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DePauw Featured in Wall Street Journal Look at "Revival" of Improvisation in Classical Music

DePauw Featured in Wall Street Journal Look at "Revival" of Improvisation in Classical Music

November 28, 2008

WSJ Music Improvisation 11-28-2008.jpgNovember 28, 2008, Greencastle, Ind. - "Few teachers take improvisation further than Eric Edberg, a professor of music at DePauw University, in Greencastle, Ind.," notes the Wall Street Journal. A front page story in today's "Weekend Journal" section of the newspaper examines the increasing use of improvisation in classical music. Alexandra Alter came to the DePauw campus as part of her reporting for the piece, which includes several photos of DePauw student musicians and a 3+ minute video which was shot on the Greencastle campus. (photo at left by AJ Mast /Wall Street Journal; DePauw students, l-r, John Kraft, Bradley King and Carolyn-Anne Templeton, performing in a music improvisation class)

"Prof. Edberg, a cellist, began improvising 15 years ago," Alter writes. "He started by playing spontaneous, dissonant cello harmonies, then taught himself to improvise simple melodies. Now he teaches his Eric Edberg Fall 2008 a.JPGcello students to improvise and coaches chamber music groups that play nothing but improvisations. Prof. Edberg's unorthodox coaching sessions begin with freestyle humming, sighing, babbling and finger-wiggling. Sometimes he turns off the lights and instructs students to play in the dark to hone their instincts. His students say it helps them develop their own musical voice."

"We're kind of like composers when we improvise," Rebecca Janvrin tells the Journal, which identifies her as "a junior majoring in vocal performance and history, who improvises with a chamber music group." Janvrin adds, "We have the whole gamut of techniques and styles from all of music history to draw from."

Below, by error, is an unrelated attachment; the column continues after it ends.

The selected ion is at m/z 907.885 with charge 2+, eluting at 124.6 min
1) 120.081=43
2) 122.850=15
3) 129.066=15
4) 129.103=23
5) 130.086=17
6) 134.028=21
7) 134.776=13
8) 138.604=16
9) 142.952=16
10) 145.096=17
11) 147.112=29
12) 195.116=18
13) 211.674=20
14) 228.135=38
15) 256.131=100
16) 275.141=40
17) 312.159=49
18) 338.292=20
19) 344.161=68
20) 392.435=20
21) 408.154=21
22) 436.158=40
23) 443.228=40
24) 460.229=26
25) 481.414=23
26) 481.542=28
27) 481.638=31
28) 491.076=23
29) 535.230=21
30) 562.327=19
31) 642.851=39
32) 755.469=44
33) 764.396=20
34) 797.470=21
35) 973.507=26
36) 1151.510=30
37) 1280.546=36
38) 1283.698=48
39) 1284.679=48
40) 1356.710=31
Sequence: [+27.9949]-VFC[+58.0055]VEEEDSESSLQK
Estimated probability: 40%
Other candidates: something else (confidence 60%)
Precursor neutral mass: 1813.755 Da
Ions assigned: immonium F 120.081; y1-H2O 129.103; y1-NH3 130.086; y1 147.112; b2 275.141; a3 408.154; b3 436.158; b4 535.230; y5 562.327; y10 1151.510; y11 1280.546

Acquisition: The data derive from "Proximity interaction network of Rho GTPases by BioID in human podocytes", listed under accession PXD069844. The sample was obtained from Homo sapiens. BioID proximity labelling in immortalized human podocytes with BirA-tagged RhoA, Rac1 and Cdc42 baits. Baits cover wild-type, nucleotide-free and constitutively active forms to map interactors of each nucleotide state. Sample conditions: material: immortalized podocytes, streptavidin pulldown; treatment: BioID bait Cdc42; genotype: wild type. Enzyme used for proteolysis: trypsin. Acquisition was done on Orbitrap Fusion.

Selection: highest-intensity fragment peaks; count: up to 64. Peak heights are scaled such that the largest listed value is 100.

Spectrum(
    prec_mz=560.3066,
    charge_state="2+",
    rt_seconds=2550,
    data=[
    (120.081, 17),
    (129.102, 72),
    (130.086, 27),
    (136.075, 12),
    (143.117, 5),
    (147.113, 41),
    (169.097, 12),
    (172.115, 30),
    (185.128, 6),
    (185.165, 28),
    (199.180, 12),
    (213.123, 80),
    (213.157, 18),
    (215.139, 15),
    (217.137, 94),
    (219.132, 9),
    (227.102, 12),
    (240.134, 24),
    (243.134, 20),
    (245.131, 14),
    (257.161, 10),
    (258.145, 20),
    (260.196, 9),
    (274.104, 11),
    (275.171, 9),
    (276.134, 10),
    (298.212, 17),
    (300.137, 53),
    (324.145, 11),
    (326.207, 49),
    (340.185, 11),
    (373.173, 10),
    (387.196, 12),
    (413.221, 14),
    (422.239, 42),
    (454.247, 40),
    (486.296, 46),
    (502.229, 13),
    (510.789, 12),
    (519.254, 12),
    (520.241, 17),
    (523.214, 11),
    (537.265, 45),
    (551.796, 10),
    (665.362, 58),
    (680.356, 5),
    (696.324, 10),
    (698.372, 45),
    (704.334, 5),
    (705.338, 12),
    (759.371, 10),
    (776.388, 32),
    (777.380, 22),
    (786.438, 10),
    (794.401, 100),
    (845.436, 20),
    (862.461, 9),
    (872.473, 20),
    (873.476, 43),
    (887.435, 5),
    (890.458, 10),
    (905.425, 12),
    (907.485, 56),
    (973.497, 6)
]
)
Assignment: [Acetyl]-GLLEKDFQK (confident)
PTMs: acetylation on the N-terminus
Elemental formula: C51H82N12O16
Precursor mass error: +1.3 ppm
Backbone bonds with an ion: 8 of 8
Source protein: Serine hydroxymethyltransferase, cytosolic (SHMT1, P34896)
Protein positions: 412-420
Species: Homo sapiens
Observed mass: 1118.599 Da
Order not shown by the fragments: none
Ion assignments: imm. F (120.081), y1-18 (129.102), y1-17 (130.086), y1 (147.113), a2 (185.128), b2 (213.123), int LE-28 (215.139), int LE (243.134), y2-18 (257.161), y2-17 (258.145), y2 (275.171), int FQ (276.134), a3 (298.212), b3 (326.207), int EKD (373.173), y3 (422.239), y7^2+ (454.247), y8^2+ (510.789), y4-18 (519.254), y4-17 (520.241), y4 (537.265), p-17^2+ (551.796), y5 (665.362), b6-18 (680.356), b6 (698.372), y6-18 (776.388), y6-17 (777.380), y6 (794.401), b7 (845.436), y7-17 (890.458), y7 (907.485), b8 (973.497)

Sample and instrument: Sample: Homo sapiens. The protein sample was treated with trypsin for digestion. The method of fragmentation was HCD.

The article continues, "On a recent rainy afternoon, members of a string quartet rehearsed a loosely structured improvisation. They began plucking their strings in ascending notes that grew louder and faster. Then the cellist and viola player held down a rhythm, plucking and tapping their instruments, while the violinists took turns improvising solos. Jenna Bauer, a 19-year-old violin major, played smooth, drawn-out notes that sounded like Irish folk tunes. The other violinist, Jeremy Eberhard, a junior, played furious, dissonant chords that evoked the 20th century Russian composer Improvisation 11-28-2008 Music.jpgShostakovich. The players locked eyes, looking for cues about when to switch tempos and when to end. Sometimes, they ended with a decisive swipe of their bows. Other times, they ground unexpectedly to a halt, seemingly out of ideas. Prof. Edberg told them to make more eye contact and have more confidence. 'Repeat after me,' he said. 'There are no wrong notes. I embrace the surprises.'" Professor Edberg adds, "They say that in jazz all the time. If you play a wrong note, play it again, then it's not a wrong note anymore."

Alter notes, "During a concert last week at DePauw, Prof. Edberg's chamber music students gave an hour-long performance without music stands or notes. At one point, the string quartet sat in a tight circle on stage, the lights went down and they played in complete darkness for two minutes, listening to each other's breathing to time their bowing and to match volume and rhythm. They ended with a quick, two-chord flourish, drawing applause and astonished laughter."

DePauw is one of several examples cited in the piece, which declares, "The art of improvisation, long dormant in classical music, is undergoing a revival in concert halls, conservatories and recording studios."

Access the complete text -- "Making Up the Classics" -- at the Journal's Web site.

Professor Edberg's efforts to infuse new elements into the teaching and performance of classical music were the subject of a September 2006 article at this Web site, which included video footage.

The DePauw University School of Music is one of the oldest private institutions for post-secondary music instruction in the United States. Learn more by clicking here.

Source: Wall Street Journal